Film can never relay the full sensations experienced by those who witness carnage of the human flesh. This is because, of the five senses, touch and taste and smell are unavailable to the viewer. Words alone are even more limiting in that sight and hearing are denied the reader. It is the role of the writer or photographer/film-maker to try and compensate, to some degree for this, in attempting to paint as vivid picture as possible. In doing so, each can stimulate the emotions of fear, anger and bewilderment that were experienced by those who were present. They of course can never be totally successful.
     It has often been said that if politicians were forced to witness first-hand the havoc they generate ... there would be no more wars! Perhaps that is an obvious comment and yet it remains a ‘truism’ that old men (and women) do not fight wars, though it is old men (and women) who have the power to start and stop them. Last night three of our illustrious (‘old’) leaders lined up at a news conference refuting the growing call to withdraw our troops from Iraq. Two of them were recently reported during the election (2004) to have been shirkers of conscription during the Vietnam War and the other was (during that same era) a 25 year old leader of the Young Liberals ... but saw no conflict in his party’s war policy on Vietnam with his failure to volunteer as a soldier, in order to put his party’s policy principals into practice. The three of them, at the time, apparently saw fit to leave it up to other young Australians to do the dirty work!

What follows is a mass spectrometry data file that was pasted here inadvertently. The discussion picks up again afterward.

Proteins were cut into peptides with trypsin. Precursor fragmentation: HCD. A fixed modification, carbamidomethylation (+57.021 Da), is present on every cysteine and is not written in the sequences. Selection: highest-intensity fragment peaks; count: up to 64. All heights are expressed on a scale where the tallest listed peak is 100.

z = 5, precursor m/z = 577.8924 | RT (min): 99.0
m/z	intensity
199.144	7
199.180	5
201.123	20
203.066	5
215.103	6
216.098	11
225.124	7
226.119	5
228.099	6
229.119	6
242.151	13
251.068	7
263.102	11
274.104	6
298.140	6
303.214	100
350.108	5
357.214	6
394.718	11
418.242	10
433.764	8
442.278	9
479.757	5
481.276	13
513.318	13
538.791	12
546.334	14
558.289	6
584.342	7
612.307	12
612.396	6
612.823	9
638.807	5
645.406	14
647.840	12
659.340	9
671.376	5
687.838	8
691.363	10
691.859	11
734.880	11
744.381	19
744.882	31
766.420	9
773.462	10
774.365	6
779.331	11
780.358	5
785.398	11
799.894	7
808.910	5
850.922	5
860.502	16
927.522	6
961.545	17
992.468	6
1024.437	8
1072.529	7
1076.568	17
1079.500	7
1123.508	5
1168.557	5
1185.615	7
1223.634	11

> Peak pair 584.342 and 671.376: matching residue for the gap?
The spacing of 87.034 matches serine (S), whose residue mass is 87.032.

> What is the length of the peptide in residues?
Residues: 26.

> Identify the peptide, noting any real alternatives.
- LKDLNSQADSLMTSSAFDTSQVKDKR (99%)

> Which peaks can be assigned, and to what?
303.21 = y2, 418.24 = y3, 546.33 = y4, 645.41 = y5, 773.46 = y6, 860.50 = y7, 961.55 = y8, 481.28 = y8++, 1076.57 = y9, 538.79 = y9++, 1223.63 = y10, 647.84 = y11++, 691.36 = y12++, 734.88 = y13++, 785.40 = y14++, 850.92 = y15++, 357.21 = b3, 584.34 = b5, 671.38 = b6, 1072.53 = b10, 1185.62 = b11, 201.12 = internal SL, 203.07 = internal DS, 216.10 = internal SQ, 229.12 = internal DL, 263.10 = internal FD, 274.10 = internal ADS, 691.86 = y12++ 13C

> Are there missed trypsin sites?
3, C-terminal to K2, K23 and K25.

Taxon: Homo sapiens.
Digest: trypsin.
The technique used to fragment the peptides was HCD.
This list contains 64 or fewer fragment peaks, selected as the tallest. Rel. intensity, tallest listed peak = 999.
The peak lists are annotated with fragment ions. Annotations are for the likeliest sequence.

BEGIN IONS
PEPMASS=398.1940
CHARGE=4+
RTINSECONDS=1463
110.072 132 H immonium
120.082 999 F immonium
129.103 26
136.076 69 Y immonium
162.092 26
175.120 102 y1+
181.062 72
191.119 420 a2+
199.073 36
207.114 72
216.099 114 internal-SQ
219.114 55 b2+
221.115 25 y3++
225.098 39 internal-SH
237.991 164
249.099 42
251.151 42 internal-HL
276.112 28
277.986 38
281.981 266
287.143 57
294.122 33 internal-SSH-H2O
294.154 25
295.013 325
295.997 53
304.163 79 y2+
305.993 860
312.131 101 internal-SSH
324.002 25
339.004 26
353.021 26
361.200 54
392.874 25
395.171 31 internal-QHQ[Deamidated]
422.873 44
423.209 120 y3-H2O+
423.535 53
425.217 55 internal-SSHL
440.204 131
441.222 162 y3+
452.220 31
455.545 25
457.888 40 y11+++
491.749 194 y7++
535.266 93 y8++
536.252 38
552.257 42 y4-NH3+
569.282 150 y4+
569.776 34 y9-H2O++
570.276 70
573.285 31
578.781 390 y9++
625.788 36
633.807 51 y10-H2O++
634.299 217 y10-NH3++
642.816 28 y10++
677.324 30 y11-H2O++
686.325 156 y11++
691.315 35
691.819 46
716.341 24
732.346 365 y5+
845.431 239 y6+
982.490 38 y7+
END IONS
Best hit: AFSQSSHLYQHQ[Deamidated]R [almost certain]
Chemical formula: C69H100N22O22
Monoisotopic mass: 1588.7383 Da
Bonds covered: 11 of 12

“I love the smell of napalm in the morning.
                                                                      ... It smells like … victory!”

                                                                                 - Robert Duvall in Francis Ford Coppola’s Apocalypse Now, 1979.

Unlike  the  Movies

Unlike  the  Movies 


​Muddy black leather boots,
Our khaki socks, they each stank;
Sucking leeches and ‘mossies’,
Paying no heed to high rank.
Faces drawn, minds drained,
Bodies aching and tired;
Out on ‘ops’, on patrol,
Beyond where it’s wired. 

Cold food from cans, long days,
Tension kept always high;
Would I feel the lead hit?
Sound heard, meant it flew by.
As I took each step,
Was that a crack from a stick?
Was it a ping from a spring,
Or a freed metal click? 

Awoken before dawn,
We’d repeat it again;
Another day on patrol,
‘Saddled-up’ in the rain.
So where’s that adventure?
’Cause I’m buggered if I know!
No glamour ’round here,
Unlike in movies they show!


*  *  *

 “Harbour-up!" came that order,
Two hours on the ‘Gun’;
Pitch black fell the night,
Visibility, then none.
Sleep’s ‘switch’, in my ‘hootchie’,
A pause in war, which must wait,
If I can just avoid being,
Killed by some nervous mate. 

Do you recall in the movies,
When the hero gets shot?
The little round hole,
Would be just a little red spot!
Yet the writers of fiction,
Tend to tell little white lies,
As they attempt to describe,
How their character dies. 

Because pulsating raw flesh,
Limbs torn off with such force,
Piercing screams unrelenting,
Too much for most minds of course.
Often truth is confronting,
People don’t want to know,
About scenes in real-life,
Unlike the movies they show. 


©